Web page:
Osceola310
Marion300
Webster291
Hamilton280
Madison261
Fayette260
Monona240
Lee230
Cherokee230
Winneshiek230
Cerro Gordo221
Davis200
Jefferson190
Harrison190
Lyon190
Grundy190
Floyd181
Sac170
Mills160
Hardin150
Butler150
Delaware150
Humboldt140
Ida140
Keokuk140
Hancock140
Appanoose133
Jackson130
Dickinson130
Clay130
Greene130
Howard120
Audubon121
Winnebago110
Cass110
Page100
Van Buren90
Franklin90
Carroll90
Pocahontas90
Chickasaw80
Emmet80
Unassigned80
Kossuth80
Adair70
Adams70
Lucas70
Union60
Montgomery60
Mitchell50
Ringgold40
Fremont40
Palo Alto30
Worth30
Calhoun20
Decatur10
Wayne10
Rochester
Overcast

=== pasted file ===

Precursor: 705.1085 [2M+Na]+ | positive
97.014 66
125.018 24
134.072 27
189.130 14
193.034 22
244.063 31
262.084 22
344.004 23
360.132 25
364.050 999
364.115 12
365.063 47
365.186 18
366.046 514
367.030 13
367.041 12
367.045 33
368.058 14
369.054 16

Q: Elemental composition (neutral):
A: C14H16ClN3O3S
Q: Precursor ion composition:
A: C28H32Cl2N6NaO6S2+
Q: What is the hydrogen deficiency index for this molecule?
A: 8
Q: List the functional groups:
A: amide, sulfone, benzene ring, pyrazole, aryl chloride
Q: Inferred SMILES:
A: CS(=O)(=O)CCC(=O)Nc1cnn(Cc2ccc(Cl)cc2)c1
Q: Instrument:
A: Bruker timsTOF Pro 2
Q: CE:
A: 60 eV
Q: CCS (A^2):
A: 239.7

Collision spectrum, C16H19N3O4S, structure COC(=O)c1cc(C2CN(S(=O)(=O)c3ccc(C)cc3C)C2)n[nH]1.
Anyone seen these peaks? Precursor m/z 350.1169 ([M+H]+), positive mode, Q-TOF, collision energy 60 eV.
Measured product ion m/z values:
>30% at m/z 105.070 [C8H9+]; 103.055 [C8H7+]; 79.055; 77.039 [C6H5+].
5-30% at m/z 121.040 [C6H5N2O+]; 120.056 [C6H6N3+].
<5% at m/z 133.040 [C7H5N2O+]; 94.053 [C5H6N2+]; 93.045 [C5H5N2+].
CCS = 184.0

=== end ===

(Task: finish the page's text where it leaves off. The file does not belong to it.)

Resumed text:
67° wxIcon
Hi: 76° Lo: 62°
Feels Like: 67°
Mason City
Overcast
67° wxIcon
Hi: 79° Lo: 63°
Feels Like: 67°
Albert Lea
Clear
63° wxIcon
Hi: 72° Lo: 61°
Feels Like: 63°
Austin
Broken Clouds
70° wxIcon
Hi: 77° Lo: 64°
Feels Like: 70°
Charles City
Broken Clouds
70° wxIcon
Hi: 78° Lo: 63°
Feels Like: 70°
spotty pop-up showers and storms for Wednesday & Thursday
KIMT Radar
KIMT Eye in the sky

Latest Video

Image

IA Evictions and Foreclosures Can Start May 28

Image

Doctor scolds politicos who fail to social distance

Image

MN churches allowed to reopen, how are they adapting

Image

Sean Weather 5/27

Image

City Council supporting outdoor seating

Image

Boys and Girls Club Care Packages

Image

Helping get food on the table

Image

Good news for job seekers in Rochester

Image

Do not delay medical care

Image

Stay safe on the water

Community Events